Saturday, May 5, 2018

Review: Night of the Living Dead: Reanimated

Text © Richard Gary / Indie Horror Films, 2018
Images from the Internet

Night of the Living Dead: Reanimated
Curated by Mike Schneider, directed by George Romero
Wild Eye Releasing / MVD Visual
101 minutes, 2009

Julie Andrews could have sung, if her tastes were more similar to mine, “music and horror and comics and White Castle / These are a few of my favorite things.” Okay, so the first and last of those are not the focus of this review, but the middle two are, with joyous abandon.

The assumption here is that if you’re reading this review, you’ve seen George Romero’s groundbreaking 1968 zombie classic, Night of the Living Dead, most likely more than once, if not more than 10. It’s familiar, comfortable, and still a pleasure with its angular neo-Germanic Expressionism, and black and white images. Remember the first time you saw it? I have a clear memory of cutting high school in the early ‘70s and going by myself to the Walker Theater in Bensonhurst (now a Mandees store). It was a double Halloween bill, but I have no memory of what the first piece of crap was, though I certainly remember the three hood wannabes behind me who kept kicking my chair between loud, open-mouth breathing (in just a couple of years they would probably be wearing polyester and medallions, and hanging out at 2001 Odyssey Disco). By the time NOTLD was over, as the second feature, we were all sitting together.

That was the first time I viewed it, but hardly the last. There have been a number of remakes, even by the same team, but none have – or can – live up to the original. But like the zombies, it keeps rising up again and again.

Night of the Living Dead: Reanimated takes a new twist on a now old concept. Previously there have been reissues of films where the dialog has been replaced by something totally different, such as Woody Allen’s spectacular What’s Up Tiger Lily? (1966), and serials from the ‘40s being given the treatment by Firesign Theater. Well, Reanimated takes the opposite approach in two directions: first, they use the actual soundtrack and change the image, and second, this is totally respectful and not a spoof at all (though there are moments of humor, such as one zombie looking a bit like GW Bush).

Here is the concept: Mike Schneider sent out word over the ‘Net via horror Websites to artists for their input to animate the film by any means necessary. With contributions of over 150 individual pieces, he took this work and connected it to the original film. There are still images and animated sections, including line drawing, EC-style comics, Ren & Stimpy type caricatures, claymation, Barbie dolls, computer game styles (including Grand Theft Auto and SIMS), stop-motion photography, puppets, and even a few Ferbies thrown into the mix. While this sounds like a hodgepodge from hell, it actually works fantastically, possibly creating a new subgenre.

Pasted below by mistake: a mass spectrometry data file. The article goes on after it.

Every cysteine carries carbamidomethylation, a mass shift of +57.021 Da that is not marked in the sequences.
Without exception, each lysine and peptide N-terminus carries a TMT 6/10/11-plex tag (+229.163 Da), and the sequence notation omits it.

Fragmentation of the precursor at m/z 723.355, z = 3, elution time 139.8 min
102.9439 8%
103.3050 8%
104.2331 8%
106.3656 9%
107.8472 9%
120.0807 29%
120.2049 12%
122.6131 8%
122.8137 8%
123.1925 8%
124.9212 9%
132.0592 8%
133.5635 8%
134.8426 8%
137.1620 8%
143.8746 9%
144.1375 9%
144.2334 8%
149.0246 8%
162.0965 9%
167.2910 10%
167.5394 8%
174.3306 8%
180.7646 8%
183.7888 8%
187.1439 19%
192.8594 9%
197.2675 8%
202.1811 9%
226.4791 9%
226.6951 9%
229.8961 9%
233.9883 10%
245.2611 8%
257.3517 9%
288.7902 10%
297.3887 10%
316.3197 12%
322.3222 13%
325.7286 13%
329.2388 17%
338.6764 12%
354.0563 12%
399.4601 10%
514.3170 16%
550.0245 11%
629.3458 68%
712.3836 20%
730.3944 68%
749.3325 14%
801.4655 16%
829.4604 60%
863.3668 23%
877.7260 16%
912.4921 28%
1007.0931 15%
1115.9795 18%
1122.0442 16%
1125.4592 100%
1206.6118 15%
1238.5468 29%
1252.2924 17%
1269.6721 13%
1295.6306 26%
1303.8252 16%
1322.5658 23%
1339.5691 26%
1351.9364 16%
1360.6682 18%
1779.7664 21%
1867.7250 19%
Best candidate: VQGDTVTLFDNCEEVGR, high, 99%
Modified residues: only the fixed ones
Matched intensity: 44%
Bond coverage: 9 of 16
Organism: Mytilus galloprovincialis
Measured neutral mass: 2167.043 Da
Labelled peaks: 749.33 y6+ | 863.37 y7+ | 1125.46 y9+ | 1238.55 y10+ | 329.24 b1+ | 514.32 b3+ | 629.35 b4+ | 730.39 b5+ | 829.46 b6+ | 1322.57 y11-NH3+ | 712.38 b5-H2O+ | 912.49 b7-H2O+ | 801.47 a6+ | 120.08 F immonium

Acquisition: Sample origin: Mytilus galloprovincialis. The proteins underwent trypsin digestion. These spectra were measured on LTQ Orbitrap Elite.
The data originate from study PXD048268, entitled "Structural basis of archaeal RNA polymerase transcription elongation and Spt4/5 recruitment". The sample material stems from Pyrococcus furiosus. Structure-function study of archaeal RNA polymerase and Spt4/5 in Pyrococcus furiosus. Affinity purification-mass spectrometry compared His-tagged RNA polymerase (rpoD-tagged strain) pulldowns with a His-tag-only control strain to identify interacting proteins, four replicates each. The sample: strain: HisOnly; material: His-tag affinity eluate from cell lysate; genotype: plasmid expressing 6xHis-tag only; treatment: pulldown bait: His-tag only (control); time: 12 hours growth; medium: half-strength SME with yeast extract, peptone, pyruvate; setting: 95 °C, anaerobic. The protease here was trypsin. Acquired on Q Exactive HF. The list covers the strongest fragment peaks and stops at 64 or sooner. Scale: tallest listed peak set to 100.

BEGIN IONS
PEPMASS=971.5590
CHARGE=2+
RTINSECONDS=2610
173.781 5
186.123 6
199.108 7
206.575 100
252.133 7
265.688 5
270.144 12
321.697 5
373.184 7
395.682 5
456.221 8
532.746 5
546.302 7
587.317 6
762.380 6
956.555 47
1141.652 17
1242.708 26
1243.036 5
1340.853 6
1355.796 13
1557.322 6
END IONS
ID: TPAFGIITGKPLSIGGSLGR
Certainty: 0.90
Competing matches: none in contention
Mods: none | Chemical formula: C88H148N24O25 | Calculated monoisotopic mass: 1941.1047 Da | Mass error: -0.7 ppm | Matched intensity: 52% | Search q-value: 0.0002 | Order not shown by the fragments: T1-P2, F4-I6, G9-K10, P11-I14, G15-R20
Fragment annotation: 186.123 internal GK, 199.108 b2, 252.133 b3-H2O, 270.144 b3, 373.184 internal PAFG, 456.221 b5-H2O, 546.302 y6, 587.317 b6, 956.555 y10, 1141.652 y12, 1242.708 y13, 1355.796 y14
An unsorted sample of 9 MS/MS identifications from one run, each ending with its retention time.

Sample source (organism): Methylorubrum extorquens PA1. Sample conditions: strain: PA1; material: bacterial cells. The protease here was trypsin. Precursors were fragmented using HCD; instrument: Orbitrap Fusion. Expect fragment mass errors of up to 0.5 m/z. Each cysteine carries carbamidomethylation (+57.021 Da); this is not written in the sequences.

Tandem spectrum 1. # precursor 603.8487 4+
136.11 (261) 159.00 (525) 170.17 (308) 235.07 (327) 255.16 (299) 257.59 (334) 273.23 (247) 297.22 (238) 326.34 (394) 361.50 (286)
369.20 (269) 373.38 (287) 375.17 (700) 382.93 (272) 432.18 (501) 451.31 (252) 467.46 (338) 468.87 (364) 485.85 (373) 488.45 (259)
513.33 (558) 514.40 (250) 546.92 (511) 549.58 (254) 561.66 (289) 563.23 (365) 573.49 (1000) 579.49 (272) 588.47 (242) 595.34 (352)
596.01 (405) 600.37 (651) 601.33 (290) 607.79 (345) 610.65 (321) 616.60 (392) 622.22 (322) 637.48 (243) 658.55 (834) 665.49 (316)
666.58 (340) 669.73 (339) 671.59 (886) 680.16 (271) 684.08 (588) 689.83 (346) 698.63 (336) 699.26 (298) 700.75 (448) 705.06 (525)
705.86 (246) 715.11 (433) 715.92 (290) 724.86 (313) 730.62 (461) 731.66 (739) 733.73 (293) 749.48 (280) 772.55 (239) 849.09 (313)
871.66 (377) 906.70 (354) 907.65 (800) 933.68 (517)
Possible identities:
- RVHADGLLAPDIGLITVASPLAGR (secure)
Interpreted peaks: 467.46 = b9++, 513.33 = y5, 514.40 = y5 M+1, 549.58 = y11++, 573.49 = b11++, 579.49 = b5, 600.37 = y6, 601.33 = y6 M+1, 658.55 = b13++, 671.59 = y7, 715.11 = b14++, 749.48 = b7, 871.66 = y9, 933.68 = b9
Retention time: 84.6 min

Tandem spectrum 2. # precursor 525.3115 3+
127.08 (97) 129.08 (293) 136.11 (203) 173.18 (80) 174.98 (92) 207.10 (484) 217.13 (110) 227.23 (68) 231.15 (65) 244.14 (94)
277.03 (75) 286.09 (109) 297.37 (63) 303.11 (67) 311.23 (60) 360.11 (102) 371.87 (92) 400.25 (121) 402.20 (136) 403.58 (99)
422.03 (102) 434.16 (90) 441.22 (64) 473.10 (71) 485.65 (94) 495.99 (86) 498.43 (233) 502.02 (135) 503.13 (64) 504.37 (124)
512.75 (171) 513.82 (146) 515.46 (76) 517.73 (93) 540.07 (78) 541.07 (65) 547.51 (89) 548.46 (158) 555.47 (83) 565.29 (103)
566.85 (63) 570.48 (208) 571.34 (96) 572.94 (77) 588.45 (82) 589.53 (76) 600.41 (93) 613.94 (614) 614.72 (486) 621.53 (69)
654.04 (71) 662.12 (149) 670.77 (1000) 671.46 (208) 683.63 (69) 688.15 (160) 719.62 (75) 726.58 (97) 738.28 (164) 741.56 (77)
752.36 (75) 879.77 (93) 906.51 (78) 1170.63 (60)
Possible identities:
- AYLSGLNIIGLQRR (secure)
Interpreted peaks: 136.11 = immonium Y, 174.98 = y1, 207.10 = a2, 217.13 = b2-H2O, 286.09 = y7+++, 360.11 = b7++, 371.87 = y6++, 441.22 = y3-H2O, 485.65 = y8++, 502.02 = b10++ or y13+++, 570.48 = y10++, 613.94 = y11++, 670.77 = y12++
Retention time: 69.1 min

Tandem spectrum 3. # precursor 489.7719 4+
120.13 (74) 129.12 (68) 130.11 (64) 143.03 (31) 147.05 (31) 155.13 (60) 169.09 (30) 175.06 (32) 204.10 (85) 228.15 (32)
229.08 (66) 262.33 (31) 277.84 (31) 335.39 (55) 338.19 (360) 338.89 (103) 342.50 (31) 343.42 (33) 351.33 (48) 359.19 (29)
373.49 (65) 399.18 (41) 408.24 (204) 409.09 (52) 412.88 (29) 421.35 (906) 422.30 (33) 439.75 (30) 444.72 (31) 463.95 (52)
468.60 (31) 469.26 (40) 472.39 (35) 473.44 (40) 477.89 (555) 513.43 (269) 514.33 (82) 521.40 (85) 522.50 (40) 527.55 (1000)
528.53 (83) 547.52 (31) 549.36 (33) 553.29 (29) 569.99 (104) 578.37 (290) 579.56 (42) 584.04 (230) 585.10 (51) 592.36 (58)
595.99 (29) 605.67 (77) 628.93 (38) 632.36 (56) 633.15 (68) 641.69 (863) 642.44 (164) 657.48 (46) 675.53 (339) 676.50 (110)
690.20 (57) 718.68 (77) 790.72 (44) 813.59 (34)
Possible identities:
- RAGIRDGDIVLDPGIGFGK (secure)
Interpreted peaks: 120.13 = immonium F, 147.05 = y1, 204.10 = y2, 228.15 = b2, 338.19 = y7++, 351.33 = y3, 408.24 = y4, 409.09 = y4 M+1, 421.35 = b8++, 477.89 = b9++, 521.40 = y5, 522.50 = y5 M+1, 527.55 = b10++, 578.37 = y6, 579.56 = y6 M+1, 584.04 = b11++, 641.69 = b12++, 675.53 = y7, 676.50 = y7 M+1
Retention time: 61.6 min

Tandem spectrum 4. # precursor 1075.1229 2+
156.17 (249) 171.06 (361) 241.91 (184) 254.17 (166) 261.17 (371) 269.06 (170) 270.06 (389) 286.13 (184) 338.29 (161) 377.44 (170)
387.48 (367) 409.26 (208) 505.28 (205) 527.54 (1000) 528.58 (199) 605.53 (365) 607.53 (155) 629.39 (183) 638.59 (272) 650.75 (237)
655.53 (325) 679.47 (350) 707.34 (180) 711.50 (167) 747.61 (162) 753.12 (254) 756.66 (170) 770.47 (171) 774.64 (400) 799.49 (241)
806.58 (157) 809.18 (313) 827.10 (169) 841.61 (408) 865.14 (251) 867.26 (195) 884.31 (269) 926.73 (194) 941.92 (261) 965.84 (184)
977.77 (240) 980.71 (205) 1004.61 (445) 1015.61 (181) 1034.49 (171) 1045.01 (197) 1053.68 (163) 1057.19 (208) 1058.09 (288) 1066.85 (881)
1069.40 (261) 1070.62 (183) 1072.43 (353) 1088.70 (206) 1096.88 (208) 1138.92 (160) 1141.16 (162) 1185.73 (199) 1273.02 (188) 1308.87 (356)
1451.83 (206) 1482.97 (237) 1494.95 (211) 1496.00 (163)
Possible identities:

For the still pix, the camera rolls over them giving some sense of motion, and there is hardly a moment where your attention is drawn away (no pun intended). The contributed work is all over the map, some of it quite conceptual and abstract, while others are obviously adapted from the actual film frames (a good example of this is the multiple shots of the same frame of Bill Hinzman, the first zombie seen in the opening cemetery scene – he’s coming to get Barbara – at the car window). All these images and styles are put together like a series of museum pieces (which is possibly why Schneider lists himself as “curator”), but in a constant flow.

This is all done for the love of the art and the film, as those who contributed were not paid to do so, but each is given full credit at the end, and often in the bonus features. Speaking of which, this release is chock full of extras, including animated shorts, great obscure trailers (for Wild Eye films), extended unused scenes, an introduction by horror host Count Gore De Vol, a panel from a horror conference with many of those involved with this project, and two very interesting commentary tracks. The first one deals with the film and this version of it in an almost philosophical bent without being anywhere pretentious (the “art” of the art, zombie cinema, etc.), and the second is how it all came to be in this film, and how the production team created the final outcome). I sat through both without being bored at all.

If Reanimated is successful, perhaps there are other public domain films that can be given this treatment. Of course, it would need to be one that has an audience that has seen it numerous times, enough to get what is going on at any particular time… which brings me to one minor quibble about this release. I would have loved an option to be able to turn on the original version of the film in a smaller window, perhaps in a corner, to compare them. But hey, what the hell, it’s a brilliant concept that is put together in a cohesive albeit jumpy way as it goes from style to style, but it is never distracting to the story.

This is a true homage to a classic piece of cinema.

This review was originally published in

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